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I want my script to drop back to shell if the user is not root and i want the exit code to be 5

if [ echo $who != "root"];
        then exit (5)

What am i doing wrong?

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closed as too localized by gniourf_gniourf, Zaheer Ahmed, Gian, Benjamin Gruenbaum, Ionică Bizău Jun 24 '13 at 4:49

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Just get rid of the parentheses: exit 5. Also, leave a space before the ] and no echo: if [ $who != "root" ]; (space before ]). Voting to close as too localized. –  gniourf_gniourf Jun 23 '13 at 11:58

3 Answers 3

up vote 2 down vote accepted

Try this:

if [ $who != "root" ]; then 
    exit 5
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backticks for whoami ;) –  gniourf_gniourf Jun 23 '13 at 12:05
True, thanks for correcting @gniourf_gniourf. Editing to fix it. Also I saw that you edited your comment with all explanations as I was writing this. +1 to you. –  vee Jun 23 '13 at 12:07

You can also make use of $(...) which would run the command in a subshell thereby eliminating the need for extra variable to store the effective uid.

if [ $(whoami) != "root" ]; then
  exit 5;

Alternatively, you can use id to get the same information:

if [ $(id -un) != "root" ]; then
  exit 5;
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Might as well use (( UID!=0 )) && exit 5 directly: no external processes! –  gniourf_gniourf Jun 23 '13 at 13:20
For root one doesn't need to figure the numeric GID so why not! –  devnull Jun 23 '13 at 13:24

vinoqadhikary's answer is correct. gniourf_gniourf's comment also corrected a problem in the answer given.

why your code had problems:

The [ is actually an external command on my system: /usr/bin/[ Since it is a command, it wants to have white space around it so the shell can parse it for you.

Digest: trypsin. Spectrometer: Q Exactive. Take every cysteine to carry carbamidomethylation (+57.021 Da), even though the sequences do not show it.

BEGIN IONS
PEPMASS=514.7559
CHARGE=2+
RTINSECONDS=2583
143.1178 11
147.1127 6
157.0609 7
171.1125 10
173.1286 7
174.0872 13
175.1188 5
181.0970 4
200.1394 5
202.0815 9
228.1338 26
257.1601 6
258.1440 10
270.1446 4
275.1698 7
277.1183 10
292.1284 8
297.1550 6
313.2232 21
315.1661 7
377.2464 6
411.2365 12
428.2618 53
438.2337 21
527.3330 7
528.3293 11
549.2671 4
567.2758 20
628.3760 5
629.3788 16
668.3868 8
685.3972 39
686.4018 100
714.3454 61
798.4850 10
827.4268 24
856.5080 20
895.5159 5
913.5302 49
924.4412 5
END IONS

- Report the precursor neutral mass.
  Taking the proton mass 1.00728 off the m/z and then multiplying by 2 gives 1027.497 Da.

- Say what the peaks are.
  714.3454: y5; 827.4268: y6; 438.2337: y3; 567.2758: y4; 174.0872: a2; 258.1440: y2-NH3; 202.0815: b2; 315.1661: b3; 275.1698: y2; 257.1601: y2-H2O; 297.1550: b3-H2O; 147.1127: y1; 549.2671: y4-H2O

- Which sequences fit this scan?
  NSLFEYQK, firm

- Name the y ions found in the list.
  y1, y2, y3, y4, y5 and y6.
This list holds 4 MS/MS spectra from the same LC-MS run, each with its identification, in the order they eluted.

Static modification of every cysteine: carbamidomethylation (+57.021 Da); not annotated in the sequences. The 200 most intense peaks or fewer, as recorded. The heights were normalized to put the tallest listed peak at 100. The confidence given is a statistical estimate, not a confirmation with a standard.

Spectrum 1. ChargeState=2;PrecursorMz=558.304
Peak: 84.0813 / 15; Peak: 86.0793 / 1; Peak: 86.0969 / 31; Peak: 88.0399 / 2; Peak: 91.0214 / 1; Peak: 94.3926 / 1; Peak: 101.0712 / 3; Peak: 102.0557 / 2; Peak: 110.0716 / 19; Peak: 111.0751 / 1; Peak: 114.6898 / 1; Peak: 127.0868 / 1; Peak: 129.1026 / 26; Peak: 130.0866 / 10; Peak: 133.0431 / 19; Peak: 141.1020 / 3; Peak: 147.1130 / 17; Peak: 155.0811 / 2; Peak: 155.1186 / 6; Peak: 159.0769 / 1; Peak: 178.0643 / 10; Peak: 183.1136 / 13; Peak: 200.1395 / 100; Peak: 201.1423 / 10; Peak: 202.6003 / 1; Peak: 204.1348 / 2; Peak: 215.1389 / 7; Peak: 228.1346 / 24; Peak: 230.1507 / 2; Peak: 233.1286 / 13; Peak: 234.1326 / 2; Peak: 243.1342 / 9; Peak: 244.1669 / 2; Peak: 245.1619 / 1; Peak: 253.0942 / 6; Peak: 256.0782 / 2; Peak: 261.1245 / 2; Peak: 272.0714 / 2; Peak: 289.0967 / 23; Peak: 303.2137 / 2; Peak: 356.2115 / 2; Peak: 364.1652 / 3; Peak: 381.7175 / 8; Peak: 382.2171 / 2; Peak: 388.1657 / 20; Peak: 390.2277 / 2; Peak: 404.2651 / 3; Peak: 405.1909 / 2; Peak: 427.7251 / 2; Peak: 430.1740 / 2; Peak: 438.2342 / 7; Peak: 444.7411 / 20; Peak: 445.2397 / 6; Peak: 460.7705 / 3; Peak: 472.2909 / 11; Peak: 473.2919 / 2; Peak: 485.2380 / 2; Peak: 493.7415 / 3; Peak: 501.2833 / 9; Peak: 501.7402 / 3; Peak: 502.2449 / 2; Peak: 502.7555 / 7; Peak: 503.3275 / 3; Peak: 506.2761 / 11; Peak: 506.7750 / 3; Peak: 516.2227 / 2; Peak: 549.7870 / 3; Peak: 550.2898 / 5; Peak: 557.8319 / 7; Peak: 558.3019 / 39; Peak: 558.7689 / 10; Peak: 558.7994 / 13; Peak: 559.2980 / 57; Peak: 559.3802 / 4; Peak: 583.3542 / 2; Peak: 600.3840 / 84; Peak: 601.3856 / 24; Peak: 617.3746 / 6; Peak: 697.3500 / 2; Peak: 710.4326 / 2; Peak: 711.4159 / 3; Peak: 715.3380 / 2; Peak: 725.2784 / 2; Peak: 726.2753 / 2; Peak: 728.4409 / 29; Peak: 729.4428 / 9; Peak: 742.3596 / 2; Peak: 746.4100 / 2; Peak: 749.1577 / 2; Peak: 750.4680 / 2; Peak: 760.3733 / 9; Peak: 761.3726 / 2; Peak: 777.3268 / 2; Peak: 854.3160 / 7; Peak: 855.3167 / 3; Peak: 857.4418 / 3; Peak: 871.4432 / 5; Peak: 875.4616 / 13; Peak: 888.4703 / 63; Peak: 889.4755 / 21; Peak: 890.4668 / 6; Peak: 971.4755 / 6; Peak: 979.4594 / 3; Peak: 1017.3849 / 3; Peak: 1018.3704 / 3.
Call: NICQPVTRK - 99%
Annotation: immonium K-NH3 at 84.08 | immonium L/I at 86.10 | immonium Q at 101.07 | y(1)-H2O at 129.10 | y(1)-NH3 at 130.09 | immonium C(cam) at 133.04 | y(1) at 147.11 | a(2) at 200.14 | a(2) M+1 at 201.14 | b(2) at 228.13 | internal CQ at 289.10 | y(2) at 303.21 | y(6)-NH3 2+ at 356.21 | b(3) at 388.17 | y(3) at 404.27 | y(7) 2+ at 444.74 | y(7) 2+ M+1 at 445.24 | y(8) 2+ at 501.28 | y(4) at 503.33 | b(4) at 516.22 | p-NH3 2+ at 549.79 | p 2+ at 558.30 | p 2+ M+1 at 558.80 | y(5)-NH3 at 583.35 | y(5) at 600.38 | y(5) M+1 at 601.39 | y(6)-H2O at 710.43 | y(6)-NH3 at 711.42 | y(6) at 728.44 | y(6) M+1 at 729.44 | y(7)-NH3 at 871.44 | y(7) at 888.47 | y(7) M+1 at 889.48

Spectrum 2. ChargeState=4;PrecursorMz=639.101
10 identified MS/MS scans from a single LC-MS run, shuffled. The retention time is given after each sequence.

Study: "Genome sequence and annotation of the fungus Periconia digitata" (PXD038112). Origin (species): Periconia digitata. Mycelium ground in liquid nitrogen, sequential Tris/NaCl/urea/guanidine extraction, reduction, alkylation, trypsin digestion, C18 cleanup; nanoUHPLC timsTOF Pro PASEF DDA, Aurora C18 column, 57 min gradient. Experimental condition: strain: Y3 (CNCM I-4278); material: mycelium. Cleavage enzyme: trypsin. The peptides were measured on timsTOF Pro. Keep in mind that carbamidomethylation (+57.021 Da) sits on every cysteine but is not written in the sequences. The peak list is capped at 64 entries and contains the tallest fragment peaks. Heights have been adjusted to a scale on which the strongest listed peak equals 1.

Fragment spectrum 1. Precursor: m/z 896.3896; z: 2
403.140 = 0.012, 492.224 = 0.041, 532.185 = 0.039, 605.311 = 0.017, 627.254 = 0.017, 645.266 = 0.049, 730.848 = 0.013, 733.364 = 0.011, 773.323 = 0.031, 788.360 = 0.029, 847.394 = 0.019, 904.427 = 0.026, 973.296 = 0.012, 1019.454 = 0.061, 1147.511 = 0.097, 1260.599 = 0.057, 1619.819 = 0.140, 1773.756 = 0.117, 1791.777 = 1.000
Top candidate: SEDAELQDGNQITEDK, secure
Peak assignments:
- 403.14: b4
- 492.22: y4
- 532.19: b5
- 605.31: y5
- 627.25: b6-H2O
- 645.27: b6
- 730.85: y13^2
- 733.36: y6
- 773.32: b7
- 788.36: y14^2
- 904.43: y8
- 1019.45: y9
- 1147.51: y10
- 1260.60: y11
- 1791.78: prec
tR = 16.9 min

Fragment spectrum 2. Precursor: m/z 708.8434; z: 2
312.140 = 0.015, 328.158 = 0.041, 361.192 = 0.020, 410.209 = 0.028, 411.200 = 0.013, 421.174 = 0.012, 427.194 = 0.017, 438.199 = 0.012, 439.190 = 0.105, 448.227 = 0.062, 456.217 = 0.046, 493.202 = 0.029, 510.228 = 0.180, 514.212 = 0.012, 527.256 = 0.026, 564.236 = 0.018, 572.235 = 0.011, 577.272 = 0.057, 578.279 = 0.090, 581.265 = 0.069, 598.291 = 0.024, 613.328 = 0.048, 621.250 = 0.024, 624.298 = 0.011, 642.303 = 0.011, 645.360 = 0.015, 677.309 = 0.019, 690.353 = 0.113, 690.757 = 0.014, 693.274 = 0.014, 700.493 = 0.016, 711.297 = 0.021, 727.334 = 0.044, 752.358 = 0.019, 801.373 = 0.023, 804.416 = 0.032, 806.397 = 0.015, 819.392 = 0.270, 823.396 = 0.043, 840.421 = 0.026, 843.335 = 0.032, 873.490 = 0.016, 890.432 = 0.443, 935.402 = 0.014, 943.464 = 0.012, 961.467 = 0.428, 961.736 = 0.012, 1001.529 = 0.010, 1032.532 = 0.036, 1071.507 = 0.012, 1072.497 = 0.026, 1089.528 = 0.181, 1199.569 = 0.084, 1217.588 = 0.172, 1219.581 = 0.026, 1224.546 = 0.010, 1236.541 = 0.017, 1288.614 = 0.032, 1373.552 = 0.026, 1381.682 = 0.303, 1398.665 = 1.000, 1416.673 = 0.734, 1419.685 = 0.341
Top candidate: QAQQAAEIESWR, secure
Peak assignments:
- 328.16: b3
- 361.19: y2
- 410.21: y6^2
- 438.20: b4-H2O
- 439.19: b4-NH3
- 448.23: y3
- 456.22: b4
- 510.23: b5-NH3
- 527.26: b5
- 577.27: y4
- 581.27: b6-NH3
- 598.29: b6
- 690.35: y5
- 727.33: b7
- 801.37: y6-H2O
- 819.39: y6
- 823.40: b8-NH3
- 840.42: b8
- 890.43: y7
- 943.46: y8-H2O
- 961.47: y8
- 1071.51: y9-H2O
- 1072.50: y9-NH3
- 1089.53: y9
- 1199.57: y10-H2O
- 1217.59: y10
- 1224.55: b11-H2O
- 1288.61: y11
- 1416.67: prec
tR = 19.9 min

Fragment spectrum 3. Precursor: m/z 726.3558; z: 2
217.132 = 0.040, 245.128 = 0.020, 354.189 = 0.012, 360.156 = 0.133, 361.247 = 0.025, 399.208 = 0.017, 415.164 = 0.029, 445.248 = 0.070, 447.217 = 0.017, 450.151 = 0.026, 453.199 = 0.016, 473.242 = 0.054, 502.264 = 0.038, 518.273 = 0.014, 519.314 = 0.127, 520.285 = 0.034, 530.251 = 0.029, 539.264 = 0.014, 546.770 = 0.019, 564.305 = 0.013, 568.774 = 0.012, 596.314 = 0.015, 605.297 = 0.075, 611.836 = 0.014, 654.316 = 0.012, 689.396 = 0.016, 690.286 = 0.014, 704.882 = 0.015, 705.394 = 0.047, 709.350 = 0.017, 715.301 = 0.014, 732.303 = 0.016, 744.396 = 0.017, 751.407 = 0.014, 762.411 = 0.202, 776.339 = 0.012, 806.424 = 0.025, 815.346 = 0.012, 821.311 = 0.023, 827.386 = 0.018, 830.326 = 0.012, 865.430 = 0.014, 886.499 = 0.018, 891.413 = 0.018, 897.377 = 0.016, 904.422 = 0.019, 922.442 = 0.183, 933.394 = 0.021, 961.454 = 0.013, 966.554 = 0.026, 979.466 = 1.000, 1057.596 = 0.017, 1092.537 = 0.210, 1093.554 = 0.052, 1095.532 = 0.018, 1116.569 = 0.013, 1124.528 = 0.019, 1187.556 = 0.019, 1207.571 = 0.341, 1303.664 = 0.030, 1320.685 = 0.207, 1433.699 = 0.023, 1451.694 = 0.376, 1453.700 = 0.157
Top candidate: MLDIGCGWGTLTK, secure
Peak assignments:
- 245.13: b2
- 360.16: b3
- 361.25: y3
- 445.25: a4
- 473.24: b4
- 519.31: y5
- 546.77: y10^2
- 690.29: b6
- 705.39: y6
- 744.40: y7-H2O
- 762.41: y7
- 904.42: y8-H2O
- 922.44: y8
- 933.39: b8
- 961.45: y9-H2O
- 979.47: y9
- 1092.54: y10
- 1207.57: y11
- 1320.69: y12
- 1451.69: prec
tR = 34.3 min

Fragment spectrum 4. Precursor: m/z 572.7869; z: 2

type [

will show you what you have on your system.

When you put something inside parenthesis like this: ( stuff in here ) two things to note:

stuff in here 

will be executed as a command. 5 is not a command.

Next: if what you had for stuff in here was a real command the shell understood, then the shell would have run it as a child process -- not what you intended.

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in bash, [ is not an external command, it's a builtin: help [ to be convinced. –  gniourf_gniourf Jun 23 '13 at 13:12
Also, try echo ( echo ). The echo inside the parenthesis is a real command, but the line still yields an error. –  gniourf_gniourf Jun 23 '13 at 13:13
@gniourf_gniourf - really? I think not: `$ bash --version GNU bash, version 4.1.10(4)-release (i686-pc-cygwin) Copyright (C) 2009 Free Software Foundation, Inc. License GPLv3+: GNU GPL version 3 or later <gnu.org/licenses/gpl.html>; This is free software; you are free to change and redistribute it. There is NO WARRANTY, to the extent permitted by law. jim@jim-HP ~ $ which [ /usr/bin/[ –  jim mcnamara Jun 23 '13 at 15:04
I wrote help [. Because if you believe what you're saying you'll believe that test, echo and printf are external commands (which test, which echo and which printf)... Once again, in bash, [ is a builtin as shown by type [. The command which doesn't have access to the bash builtins. –  gniourf_gniourf Jun 23 '13 at 15:10
You are correct. which does not see builtins. If you think builtins are a fixed entity: bash builtins –  jim mcnamara Jun 23 '13 at 17:04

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